Peter Milburn, Griffith University
The human species is one of the most efficient terrestrial animals. We adapted to run on dry riverbeds and grasslands, but development of modern society has strained the evolutionary process.
Footwear was initially introduced to protect the soles of the feet or provide traction or warmth. But as society has changed, footwear’s role has adapted to provide cushioning for the hard cobblestones or pavement, broad protection for industrial tasks, and more recently, as a fashion accessory and performance optimiser.
A return to barefoot running has emerged as a subculture in recreational running, its devotees pointing to reduced injury rates and a more “natural” running experience.
Perhaps the biggest impetus for the trend was Christopher McDougall’s 2010 best-selling book, Born to Run. While based on the story of Mexico’s Tarahumara Indians who run ultra-endurance distances barefoot or in tyre-tread sandals, McDougall also concludes that running shoes have done little to prevent injuries over the past 40 years.
Apart from the aficionados writing in the popular literature, a key proponent of barefoot running is Harvard University evolutionary biologist Dr Daniel Leiberman. He argues that habitually barefoot runners land more on the mid-foot or forefoot, which reduces the transient shock on contact.
Runners who wear shoes, on the other hand, land more on the heel and rely on the design of the shoe to absorb shock and control the foot during running.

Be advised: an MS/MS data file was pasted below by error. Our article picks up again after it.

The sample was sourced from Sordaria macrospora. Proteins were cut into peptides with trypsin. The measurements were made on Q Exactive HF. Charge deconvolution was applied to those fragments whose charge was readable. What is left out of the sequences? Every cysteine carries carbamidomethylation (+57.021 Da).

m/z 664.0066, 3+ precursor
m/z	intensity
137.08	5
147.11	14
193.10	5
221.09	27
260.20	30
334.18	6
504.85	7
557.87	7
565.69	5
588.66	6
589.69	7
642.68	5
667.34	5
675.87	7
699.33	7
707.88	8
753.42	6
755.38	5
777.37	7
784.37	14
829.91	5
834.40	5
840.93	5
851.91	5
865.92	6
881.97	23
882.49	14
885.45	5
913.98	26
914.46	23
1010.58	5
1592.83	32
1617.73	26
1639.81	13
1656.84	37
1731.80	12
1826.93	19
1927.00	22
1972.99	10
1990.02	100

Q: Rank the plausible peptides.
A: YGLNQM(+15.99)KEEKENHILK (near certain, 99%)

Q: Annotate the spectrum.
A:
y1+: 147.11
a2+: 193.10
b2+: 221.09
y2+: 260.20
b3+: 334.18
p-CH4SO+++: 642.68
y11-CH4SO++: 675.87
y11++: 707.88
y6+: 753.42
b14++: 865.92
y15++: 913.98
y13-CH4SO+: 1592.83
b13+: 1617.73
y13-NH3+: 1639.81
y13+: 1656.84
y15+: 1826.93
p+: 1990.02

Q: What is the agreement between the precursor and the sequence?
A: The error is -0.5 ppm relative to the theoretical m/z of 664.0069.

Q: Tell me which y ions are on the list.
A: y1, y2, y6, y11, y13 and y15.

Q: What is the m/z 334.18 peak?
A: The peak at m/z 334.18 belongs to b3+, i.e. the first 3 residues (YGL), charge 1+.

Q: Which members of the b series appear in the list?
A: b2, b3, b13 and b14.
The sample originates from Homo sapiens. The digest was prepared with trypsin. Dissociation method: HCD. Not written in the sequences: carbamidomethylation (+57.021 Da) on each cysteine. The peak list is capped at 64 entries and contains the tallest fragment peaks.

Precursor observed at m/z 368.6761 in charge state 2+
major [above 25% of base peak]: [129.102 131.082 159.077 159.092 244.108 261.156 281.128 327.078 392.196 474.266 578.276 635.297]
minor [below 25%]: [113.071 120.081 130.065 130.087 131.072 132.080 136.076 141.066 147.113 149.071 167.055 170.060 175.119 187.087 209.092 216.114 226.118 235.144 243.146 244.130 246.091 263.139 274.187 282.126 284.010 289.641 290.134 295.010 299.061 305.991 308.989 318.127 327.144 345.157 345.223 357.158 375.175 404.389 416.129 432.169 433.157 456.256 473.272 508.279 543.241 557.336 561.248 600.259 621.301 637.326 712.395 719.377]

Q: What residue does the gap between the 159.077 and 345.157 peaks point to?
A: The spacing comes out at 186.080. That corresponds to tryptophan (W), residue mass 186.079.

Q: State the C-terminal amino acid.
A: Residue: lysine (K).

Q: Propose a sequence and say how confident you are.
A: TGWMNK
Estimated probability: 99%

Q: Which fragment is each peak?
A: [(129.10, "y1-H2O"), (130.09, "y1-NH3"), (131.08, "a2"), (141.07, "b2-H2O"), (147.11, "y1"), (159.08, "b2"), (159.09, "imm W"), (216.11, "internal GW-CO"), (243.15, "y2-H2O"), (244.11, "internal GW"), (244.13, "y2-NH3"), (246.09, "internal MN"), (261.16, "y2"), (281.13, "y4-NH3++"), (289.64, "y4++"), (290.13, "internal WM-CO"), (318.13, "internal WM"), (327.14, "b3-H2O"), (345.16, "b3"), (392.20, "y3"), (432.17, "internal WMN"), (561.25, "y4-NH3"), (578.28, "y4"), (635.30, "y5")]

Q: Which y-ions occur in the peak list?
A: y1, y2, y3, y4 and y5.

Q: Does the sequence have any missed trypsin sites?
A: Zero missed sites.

But Leiberman suggests the issue is less about barefoot running being better than shod running and more about how we run.
Running barefoot encourages the runner to cushion the impact of landing by adjusting their running style to land with their toes down. The shock of landing is transmitted largely to the muscles at the back of the leg. As a result, barefoot and minimally shod running appears to reduce the risk of injury because they generate much lower collision forces.
But don’t throw your running shoes away just yet. Barefoot runners must learn to change the way they run: landing more on the mid-foot or forefoot, rather than on the heel. Then the elastic structures within the foot will do the job they were designed to do. And the Achilles tendon and calf muscles will contract eccentrically to cushion this extra load.
For those new to barefoot running, the unaccustomed strain on muscles and tendons can actually lead to injury – exactly what the change to barefoot running was supposed to prevent.
The solution? Start out slowly on a safe surface (grass or sand) to toughen the sole of the foot and allow the soft tissue of the foot and ankle to adapt to the new loading strategy. Alternating running barefoot one day and shod the next will also decrease the risk of injury.
We all have different abilities to learn and to adapt to new skills: some will make the adjustment and thrive as barefoot runners; others will struggle to make the change, particularly if they have irreversible structural problems with their tendons and muscles, caused by decades of wearing sneakers.
Unfortunately, ditching your sneakers isn’t the silver bullet to preventing running injuries.
Robert Lockie, University of Newcastle